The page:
The Loebner prize rewards the machine that best imitates a human – it provides a great sanity check for wilder AI claims
When you chat to your mates online, are you sure they are not machines? If you’re not, maybe you’ve entered some Gibsonian cyberspace inhabited by an artificial intelligence (AI), or maybe you should think about getting new chat mates. Machines are pitted against humans every year for the Loebner prize to find out which AI program can best imitate a human being. That gets it a $4,000 prize. The ultimate aim is to create an AI program that is indistinguishable from a human being to claim a gold medal and $100,000.
Alan Turing set out this challenge in 1950 based on a Victorian “imitation game”, in which competitors had to work out if they were communicating with a hidden man or woman. Turing reckoned that, if a program could convince people it was a human, it was to all intents and purposes thinking. He predicted that machines would easily pass the Turing test by the year 2000, but none has even come close.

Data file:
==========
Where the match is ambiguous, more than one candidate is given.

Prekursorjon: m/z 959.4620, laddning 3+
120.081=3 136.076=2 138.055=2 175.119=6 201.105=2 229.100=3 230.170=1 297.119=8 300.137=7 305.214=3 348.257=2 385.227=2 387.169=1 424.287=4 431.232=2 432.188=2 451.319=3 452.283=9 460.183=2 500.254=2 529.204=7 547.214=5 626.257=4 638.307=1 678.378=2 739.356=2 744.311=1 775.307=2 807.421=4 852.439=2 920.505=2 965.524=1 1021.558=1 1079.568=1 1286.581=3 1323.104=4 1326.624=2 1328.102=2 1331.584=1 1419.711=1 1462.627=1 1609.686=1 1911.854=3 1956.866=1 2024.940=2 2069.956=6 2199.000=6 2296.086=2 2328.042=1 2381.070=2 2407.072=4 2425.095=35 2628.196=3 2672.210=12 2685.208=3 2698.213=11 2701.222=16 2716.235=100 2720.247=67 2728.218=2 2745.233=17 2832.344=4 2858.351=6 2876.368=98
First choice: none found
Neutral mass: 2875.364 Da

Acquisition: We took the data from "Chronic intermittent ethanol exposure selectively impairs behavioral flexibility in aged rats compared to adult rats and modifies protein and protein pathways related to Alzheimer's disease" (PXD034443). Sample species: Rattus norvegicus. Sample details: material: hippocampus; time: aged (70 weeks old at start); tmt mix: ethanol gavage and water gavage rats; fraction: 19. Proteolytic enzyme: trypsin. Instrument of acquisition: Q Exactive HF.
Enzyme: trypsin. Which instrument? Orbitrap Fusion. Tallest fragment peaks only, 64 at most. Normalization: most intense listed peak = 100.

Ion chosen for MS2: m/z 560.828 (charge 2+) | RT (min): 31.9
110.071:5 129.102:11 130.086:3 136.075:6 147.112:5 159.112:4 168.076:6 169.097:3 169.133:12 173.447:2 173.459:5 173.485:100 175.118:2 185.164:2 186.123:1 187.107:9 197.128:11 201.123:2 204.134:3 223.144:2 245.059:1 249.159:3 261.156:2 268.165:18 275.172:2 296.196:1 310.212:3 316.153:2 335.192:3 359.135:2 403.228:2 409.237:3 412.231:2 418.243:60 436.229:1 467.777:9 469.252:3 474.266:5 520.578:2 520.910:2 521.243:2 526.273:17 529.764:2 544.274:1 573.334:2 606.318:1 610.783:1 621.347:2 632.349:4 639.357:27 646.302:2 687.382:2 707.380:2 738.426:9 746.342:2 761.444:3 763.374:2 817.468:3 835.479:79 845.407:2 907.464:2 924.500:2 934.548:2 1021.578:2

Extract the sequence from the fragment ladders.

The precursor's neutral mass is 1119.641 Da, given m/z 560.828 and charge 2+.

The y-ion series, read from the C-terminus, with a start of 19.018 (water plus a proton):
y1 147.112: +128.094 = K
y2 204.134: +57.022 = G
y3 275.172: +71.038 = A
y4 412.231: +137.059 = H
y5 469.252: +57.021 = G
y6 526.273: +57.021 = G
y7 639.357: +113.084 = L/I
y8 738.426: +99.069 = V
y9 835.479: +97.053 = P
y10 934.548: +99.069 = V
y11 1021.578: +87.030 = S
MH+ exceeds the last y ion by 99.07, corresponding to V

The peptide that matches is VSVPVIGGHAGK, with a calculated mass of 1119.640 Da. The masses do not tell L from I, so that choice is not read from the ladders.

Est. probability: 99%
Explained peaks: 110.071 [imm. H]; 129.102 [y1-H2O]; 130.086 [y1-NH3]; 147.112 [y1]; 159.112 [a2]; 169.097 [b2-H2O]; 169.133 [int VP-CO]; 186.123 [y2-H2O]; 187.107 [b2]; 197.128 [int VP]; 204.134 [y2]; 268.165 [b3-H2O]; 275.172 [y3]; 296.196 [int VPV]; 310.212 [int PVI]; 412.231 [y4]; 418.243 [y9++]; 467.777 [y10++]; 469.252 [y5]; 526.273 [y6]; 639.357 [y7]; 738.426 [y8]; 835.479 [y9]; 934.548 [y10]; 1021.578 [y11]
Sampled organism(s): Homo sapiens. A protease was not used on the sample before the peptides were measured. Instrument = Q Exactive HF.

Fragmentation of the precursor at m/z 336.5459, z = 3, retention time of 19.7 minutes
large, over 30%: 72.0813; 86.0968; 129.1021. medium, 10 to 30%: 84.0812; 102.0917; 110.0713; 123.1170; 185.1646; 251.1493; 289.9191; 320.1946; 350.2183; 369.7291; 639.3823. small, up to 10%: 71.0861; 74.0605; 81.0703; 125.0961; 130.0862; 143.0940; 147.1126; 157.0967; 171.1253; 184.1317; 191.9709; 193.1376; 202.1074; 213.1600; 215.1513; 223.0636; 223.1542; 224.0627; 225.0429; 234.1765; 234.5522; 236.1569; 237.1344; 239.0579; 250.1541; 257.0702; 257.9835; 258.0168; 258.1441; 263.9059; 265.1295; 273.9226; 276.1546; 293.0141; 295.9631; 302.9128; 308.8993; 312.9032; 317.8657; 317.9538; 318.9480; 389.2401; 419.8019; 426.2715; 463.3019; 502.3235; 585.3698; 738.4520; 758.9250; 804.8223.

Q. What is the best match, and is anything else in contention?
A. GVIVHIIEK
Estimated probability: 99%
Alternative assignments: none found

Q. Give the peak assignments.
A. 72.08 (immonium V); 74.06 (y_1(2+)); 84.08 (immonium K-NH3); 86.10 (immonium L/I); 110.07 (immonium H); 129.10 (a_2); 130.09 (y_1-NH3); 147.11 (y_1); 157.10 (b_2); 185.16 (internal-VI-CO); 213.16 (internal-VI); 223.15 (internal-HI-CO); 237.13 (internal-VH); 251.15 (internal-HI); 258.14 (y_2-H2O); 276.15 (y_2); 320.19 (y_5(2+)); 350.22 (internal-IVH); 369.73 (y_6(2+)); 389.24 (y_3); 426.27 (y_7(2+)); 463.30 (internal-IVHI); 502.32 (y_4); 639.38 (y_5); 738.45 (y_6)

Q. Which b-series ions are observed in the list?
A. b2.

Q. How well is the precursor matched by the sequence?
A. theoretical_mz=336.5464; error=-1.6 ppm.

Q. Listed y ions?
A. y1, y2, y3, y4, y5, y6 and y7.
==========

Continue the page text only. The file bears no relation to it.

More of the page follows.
The Loebner prize exposes this failure and is boycotted by the mainstream AI community. Many AI gurus were on Loebner’s committee for the first year of the competition in 1991. However, the great fanfare of aspiration attracted massive media interest and the subsequent failure and disagreements with Hugh Loebner, the owner of Crown Industries, saw the committee resign en masse. Marvin Minsky, one of the few living founders of AI, calls it a publicity stunt and has offered a prize for its termination.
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